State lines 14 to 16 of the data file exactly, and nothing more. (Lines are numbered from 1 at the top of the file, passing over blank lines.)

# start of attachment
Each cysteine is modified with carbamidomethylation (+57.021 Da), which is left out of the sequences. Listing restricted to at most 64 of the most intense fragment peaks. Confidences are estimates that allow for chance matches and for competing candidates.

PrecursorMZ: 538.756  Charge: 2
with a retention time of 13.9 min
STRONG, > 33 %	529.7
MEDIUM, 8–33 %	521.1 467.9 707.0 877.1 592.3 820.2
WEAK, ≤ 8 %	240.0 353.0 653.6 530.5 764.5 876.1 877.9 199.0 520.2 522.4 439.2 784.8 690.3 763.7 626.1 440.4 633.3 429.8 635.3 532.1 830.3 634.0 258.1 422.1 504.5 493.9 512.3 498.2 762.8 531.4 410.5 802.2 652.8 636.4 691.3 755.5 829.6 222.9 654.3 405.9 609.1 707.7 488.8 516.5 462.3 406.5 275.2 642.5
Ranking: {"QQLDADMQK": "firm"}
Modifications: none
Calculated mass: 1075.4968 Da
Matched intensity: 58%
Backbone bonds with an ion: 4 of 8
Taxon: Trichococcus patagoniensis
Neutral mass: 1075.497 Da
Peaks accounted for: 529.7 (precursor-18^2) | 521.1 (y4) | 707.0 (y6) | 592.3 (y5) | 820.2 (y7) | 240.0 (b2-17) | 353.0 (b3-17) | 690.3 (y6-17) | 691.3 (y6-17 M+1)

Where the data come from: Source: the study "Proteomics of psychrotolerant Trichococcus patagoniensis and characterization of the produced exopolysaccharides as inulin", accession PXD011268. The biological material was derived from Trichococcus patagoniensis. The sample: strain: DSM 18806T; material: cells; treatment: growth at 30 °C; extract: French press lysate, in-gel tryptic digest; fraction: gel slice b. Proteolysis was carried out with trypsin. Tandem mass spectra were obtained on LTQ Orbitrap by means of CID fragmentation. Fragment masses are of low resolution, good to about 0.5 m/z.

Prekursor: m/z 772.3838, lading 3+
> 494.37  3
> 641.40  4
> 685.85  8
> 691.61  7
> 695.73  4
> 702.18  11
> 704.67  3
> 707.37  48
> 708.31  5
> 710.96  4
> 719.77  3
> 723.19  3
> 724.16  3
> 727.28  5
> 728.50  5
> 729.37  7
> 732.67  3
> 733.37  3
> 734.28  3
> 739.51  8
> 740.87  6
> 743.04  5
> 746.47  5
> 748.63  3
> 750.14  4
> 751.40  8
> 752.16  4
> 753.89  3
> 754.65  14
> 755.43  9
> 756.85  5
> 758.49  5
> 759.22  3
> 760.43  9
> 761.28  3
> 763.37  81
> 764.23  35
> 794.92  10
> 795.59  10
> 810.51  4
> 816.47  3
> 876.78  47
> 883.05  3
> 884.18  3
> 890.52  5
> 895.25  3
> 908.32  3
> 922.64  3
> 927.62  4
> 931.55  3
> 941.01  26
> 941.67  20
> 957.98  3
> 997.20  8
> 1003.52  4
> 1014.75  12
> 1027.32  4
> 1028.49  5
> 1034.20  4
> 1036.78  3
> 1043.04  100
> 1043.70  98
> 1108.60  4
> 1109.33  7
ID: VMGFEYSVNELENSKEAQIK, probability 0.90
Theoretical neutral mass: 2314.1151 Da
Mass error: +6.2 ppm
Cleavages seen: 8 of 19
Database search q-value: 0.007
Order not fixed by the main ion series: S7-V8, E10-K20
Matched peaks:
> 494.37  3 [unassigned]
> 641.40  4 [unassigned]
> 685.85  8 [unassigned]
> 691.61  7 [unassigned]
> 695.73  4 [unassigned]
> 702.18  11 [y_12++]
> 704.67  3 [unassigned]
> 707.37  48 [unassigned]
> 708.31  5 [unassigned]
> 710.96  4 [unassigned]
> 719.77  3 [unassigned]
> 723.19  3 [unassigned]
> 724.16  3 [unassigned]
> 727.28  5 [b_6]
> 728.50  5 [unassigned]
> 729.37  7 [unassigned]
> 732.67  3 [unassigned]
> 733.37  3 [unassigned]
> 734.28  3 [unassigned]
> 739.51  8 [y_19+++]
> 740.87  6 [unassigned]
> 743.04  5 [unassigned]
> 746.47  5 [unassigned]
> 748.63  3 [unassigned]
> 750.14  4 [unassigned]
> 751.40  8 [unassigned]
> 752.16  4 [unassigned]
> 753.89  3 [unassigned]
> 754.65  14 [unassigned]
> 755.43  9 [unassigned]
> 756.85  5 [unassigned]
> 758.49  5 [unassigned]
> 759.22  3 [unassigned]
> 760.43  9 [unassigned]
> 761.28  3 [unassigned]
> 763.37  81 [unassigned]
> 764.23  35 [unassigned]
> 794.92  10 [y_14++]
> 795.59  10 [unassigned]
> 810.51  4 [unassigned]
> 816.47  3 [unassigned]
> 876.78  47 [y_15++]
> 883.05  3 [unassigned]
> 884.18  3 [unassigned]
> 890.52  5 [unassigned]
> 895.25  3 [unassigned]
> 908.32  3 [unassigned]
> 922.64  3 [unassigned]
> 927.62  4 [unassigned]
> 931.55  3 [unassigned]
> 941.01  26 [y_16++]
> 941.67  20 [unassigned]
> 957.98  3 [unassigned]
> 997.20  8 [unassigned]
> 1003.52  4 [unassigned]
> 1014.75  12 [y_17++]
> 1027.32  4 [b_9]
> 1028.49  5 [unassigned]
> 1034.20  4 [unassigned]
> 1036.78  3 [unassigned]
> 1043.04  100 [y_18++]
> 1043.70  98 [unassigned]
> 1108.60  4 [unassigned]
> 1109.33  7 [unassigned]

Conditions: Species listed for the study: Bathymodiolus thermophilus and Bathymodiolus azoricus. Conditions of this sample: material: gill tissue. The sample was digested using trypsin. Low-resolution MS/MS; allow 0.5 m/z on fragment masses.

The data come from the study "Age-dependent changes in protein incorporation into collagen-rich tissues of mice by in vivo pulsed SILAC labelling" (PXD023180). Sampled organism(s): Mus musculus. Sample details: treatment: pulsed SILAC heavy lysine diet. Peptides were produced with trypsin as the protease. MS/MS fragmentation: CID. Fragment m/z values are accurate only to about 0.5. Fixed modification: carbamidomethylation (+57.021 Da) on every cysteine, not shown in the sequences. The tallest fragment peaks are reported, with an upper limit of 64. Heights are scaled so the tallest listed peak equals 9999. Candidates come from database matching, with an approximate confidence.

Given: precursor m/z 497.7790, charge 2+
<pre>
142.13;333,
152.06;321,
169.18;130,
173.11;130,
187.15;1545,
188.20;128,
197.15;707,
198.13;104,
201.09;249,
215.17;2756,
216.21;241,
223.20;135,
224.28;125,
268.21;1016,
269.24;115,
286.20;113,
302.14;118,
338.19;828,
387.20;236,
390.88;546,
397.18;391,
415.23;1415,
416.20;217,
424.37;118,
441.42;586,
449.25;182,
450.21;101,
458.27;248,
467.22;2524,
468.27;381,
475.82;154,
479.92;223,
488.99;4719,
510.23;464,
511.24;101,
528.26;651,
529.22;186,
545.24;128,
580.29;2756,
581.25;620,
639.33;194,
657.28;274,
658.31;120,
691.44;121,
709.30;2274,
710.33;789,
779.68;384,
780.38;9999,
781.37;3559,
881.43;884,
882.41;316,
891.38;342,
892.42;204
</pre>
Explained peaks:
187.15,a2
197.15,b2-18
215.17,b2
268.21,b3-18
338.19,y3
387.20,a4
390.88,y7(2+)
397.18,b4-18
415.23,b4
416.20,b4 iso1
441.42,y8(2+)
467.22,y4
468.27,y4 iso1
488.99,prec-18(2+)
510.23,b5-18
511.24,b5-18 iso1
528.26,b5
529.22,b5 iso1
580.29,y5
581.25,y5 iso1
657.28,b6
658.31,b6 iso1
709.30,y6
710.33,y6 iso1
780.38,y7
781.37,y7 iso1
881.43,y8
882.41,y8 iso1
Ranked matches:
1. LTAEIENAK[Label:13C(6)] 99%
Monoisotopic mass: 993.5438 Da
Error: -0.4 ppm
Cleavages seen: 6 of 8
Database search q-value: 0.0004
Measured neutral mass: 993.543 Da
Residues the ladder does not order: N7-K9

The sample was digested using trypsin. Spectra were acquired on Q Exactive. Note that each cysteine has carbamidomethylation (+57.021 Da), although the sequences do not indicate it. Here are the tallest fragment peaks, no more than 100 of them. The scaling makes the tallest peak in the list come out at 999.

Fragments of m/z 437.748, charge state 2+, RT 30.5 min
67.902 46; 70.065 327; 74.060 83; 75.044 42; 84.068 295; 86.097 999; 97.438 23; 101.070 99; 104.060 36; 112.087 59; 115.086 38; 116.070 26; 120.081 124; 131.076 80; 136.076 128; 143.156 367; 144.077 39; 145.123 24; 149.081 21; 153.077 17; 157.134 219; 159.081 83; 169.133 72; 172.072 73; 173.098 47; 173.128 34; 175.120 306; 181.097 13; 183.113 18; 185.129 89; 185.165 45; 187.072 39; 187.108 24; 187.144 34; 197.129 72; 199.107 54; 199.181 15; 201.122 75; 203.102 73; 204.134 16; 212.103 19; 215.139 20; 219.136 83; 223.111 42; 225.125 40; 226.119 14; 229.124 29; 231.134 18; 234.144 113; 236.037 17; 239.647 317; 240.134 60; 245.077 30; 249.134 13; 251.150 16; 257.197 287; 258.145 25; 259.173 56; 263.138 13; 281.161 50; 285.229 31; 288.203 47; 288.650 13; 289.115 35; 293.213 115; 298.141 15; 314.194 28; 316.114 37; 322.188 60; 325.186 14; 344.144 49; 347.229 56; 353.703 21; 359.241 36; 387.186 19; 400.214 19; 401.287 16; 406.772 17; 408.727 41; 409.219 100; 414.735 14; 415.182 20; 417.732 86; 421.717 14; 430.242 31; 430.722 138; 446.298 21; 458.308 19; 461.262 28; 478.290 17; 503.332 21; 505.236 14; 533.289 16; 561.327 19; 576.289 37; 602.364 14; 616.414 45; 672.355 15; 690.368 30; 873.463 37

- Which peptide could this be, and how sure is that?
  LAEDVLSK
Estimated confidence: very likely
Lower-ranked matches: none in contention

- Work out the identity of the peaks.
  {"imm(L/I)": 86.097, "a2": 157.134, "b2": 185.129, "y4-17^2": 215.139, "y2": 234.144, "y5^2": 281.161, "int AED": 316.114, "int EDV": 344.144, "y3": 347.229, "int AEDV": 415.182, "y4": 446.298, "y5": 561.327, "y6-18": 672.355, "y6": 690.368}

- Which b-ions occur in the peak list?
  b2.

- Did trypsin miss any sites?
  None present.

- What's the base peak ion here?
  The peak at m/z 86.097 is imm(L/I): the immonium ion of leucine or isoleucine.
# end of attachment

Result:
Peaks accounted for: 529.7 (precursor-18^2) | 521.1 (y4) | 707.0 (y6) | 592.3 (y5) | 820.2 (y7) | 240.0 (b2-17) | 353.0 (b3-17) | 690.3 (y6-17) | 691.3 (y6-17 M+1)

Where the data come from: Source: the study "Proteomics of psychrotolerant Trichococcus patagoniensis and characterization of the produced exopolysaccharides as inulin", accession PXD011268. The biological material was derived from Trichococcus patagoniensis. The sample: strain: DSM 18806T; material: cells; treatment: growth at 30 °C; extract: French press lysate, in-gel tryptic digest; fraction: gel slice b. Proteolysis was carried out with trypsin. Tandem mass spectra were obtained on LTQ Orbitrap by means of CID fragmentation. Fragment masses are of low resolution, good to about 0.5 m/z.

Prekursor: m/z 772.3838, lading 3+